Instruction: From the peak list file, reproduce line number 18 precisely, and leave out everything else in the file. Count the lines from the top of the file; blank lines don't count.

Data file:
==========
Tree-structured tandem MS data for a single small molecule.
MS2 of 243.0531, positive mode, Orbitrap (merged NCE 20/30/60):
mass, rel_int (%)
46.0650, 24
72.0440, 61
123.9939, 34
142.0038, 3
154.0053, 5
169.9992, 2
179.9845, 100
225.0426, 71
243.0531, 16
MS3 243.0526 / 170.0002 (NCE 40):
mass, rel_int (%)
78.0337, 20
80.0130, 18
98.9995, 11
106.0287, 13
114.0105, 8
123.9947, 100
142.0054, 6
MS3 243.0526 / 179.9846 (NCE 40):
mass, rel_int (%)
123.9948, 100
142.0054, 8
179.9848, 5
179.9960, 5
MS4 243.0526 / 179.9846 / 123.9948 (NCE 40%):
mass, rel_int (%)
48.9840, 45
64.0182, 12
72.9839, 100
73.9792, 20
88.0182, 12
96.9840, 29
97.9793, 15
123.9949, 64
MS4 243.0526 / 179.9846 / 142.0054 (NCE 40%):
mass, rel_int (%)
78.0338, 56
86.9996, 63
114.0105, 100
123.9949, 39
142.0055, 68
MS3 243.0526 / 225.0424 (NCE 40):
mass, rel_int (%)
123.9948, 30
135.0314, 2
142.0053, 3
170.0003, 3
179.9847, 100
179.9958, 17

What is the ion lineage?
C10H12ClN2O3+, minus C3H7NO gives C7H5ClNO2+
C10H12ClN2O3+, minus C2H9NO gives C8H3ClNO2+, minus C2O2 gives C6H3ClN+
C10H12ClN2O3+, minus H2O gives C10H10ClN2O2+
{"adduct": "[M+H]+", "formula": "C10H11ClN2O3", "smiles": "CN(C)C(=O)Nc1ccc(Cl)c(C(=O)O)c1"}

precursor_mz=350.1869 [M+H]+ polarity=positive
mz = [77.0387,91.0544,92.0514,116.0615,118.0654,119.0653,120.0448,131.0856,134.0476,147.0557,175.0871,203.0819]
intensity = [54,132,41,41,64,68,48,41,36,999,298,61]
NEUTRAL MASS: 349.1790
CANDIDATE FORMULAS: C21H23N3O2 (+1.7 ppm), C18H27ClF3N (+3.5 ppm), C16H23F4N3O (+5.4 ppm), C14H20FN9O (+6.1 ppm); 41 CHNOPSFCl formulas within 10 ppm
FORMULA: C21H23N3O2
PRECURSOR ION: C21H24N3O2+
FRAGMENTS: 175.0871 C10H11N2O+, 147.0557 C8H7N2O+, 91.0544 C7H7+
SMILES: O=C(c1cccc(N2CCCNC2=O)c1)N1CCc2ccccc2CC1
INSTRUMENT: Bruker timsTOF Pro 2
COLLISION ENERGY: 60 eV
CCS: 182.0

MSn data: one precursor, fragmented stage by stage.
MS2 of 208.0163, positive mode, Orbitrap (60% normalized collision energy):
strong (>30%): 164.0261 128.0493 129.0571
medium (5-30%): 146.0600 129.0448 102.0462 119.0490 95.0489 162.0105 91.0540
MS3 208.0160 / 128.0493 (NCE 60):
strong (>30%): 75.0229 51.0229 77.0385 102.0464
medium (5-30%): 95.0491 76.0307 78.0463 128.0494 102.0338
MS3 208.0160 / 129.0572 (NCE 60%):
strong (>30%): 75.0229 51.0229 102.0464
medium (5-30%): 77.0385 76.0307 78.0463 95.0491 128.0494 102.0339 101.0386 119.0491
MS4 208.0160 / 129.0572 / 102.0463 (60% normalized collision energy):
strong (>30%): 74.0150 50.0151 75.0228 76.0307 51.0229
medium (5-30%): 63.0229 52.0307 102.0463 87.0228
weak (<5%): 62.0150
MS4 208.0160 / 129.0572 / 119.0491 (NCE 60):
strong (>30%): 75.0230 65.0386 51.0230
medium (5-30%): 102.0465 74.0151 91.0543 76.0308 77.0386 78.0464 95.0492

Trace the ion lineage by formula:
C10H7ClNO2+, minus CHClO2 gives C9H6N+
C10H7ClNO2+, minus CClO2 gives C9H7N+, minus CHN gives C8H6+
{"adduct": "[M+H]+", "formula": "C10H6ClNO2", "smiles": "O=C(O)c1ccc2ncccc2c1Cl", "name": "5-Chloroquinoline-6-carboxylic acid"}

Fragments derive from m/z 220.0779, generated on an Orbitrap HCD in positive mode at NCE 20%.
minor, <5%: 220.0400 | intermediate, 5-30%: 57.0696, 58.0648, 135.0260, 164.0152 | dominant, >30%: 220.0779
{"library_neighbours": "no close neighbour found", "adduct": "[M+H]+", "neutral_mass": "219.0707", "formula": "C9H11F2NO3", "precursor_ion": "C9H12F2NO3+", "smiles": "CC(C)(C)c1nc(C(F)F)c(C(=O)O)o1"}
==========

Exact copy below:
106.0287, 13